“So, you didn’t have to work late tonight?” he asked.
“Um, nope. Actually, Smith paroled me.”
He laughed. “Sounds like the man is a slave driver.”
I shrugged. “No, actually, I love it.” My heart was finally starting to slow down a bit.
He gestured at the drink in my hand. “Can I get you another one?”
“Uh, sure. That’d be great.”
He got drinks at the bar and then came back to where I was standing. Everyone welcomed him with hellos and a few handshakes. Soon, though, they were chatting, laughing and drawn back into their old conversations. Clark and I stood there for a while, not saying much, before he guided me to some nearby stools, pulling one out for me as he sat on the other.
“So, do you see these guys often?”
“Not really,” I admitted. “It’s been a while since we’ve gotten together.”
“So, I got lucky, then.”
“Yes, to catch you here.”
“Oh, yes. I guess so.”
“So, other than work, what have you been up to?”
“Well, not much. You know that I visited Emile and Charlotte last weekend.”
“Uh huh,” he said, taking a sip of his drink. “How was that?”
“It was nice to get away. I haven’t seen them in a while, and I was used to seeing them almost every week. And, the baby has really grown.” Changing the subject, I asked him. “What about you? How was your trip?”
“Oh, you know. Same old thing. Get in a plane, fly to another country, work, get in a plane, do it all over again.”
“Speaking of work, Smith told me there were some issues with your charity?”
“Yes. Some issues with how we need to structure everything. Legal stuff.”
“Well, it seems like the ad campaign has been put on hold because of it.”
“Really? I don’t know much about that, yet. I knew they were thinking about doing that, but I haven’t had a chance to talk to the CFO or my dad, yet.”
“Yes, well, because of that, it seems like my employment options have changed somewhat.”
“Because we’re putting a hold on things? God, I’m sorry, Kate. I had no idea.” He sounded so sincerely sorry that I decided to take pity on him and tell him the whole story.
“Don’t be. Actually, Smith decided to hire me. Full time. I’m going to be his new Head Creative Director.”
“Are you serious? Kate, that’s great!” He reached out and grabbed me into a quick hug.
“Thanks,” I said, grinning back at him when he released me. Damn, I thought. It’s so easy to fall back into this.
“This calls for an official celebration. Just the two of us. How about dinner tomorrow?”
“Tomorrow?” I asked. He nodded, waiting. I had my date with Mike tomorrow. I wondered what to say. I guess there was no sense in avoiding it any longer. “Actually, I can’t tomorrow. I, uh, have a date.”
“A date?” he asked, clearly startled. “Well,” he finally said, “maybe some other time.”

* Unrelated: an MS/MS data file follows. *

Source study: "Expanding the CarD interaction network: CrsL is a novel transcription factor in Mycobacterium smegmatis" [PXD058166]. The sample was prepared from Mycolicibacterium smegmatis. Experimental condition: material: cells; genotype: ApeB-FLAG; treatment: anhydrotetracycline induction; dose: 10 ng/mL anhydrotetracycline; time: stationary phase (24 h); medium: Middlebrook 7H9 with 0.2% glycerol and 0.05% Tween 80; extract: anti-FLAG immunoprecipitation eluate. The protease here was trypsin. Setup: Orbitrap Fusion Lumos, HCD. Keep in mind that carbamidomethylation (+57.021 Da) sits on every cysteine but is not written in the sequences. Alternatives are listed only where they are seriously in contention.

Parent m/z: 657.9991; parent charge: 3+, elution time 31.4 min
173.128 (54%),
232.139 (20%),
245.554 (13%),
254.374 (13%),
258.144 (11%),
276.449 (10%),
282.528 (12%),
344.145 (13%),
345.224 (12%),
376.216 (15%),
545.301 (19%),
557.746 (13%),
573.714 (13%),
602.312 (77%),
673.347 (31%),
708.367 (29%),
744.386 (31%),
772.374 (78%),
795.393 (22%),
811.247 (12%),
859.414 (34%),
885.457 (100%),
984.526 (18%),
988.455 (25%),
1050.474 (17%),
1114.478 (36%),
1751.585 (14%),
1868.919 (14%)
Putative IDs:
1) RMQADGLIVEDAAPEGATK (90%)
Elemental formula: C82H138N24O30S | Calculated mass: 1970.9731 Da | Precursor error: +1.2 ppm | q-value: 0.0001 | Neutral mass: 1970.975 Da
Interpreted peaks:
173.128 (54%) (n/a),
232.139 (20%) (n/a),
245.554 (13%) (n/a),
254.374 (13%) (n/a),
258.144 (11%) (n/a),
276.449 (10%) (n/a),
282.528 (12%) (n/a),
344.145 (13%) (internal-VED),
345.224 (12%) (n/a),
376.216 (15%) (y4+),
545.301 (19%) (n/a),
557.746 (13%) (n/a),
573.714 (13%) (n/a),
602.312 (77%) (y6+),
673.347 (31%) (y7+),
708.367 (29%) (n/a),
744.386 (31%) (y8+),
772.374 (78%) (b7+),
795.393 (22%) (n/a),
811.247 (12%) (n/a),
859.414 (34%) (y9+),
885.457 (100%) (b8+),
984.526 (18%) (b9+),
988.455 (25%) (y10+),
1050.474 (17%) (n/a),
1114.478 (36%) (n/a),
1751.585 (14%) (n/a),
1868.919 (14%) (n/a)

His reaction made me mad. It was okay for him to go jetting overseas to see his girlfriend, but it wasn’t okay for me to go out on a stupid date?
“You seem surprised,” I observed, barely containing my feelings.
“Yeah, surprised that I would actually have a date.”
“No,” he replied. “It’s just that . . .”
“Just what?” What was his deal anyway? Either he liked me and gave a damn or he didn’t and should get out of the way and let me move on. “How’s Camille, by the way?” I asked, throwing that in the mix.
“Camille? Fine, I guess. I mean, I only saw her for a couple of days while I was in London.”
“Long enough to get your fix in, huh?”
“What is that supposed to mean?” he asked, confused.
I thought a moment. What did I mean? “I guess it means that it’s real convenient to have your out-of-town girlfriend who you go jetting off to see every few weeks and then have someone like me to hang out with to take her place when you get back.”
“What?” he laughed. He quickly stopped when he saw the look on my face. “Are you serious? I thought we were friends, Kate. I was under the impression you liked hanging out with me.”
“We are. I do. It’s just . . .”
“Nothing. Forget it. You’ve got Camille, I’ve got Mike. We’re friends. I’m just temporarily insane. Probably a little drunk, too,” I concluded, taking a swig of my beer.
“Mike,” he observed. “So, you decided to give him another chance.”
“Sometimes, we can learn from our mistakes.”
“What’s that supposed to mean?”
“Nothing,” I spit out. I felt bad for being so mean to him. “Listen, forget I said anything.”
He took a sip of his beer, contemplating. I couldn’t read his expression, the way his brown eyes stared off into space, thinking. I started to say something, to apologize for acting so stupid, when he stood up.
“Look, I’ve got to go.”
I didn’t want to stick my foot in my mouth again, so I just nodded, saying nothing.
“But, still,” he added, looking me in the eyes, “let me know how things go with your new job, okay? You’ve worked hard for that job. You deserve it.”
The expression on his face was so sincere, his brown eyes so tender, making my stomach flutter. Maybe it wasn’t worth ending our friendship on bad terms. Now that we were talking again, all of the anxiety I’d built up over seeing him again felt stupid.
But, still, it was out there. My feelings for him couldn’t have been any more apparent unless I’d come right out and told him how I felt. How I was falling for him. And, yet, he’d said nothing. As if it hadn’t mattered. Maybe to him, it didn’t.
“I’ll see ya,” he said, turning to leave.
“Bye,” I whispered back, but he was already too far away to hear me.
It was like a piece of me broke off as I watched him walk out the door.
The next night, Mike met me in midtown Manhattan for a celebratory dinner. The restaurant he brought me to was a quiet little Italian place on 46th Street, popular with the locals. While we were waiting for our table, we had drinks at the bar.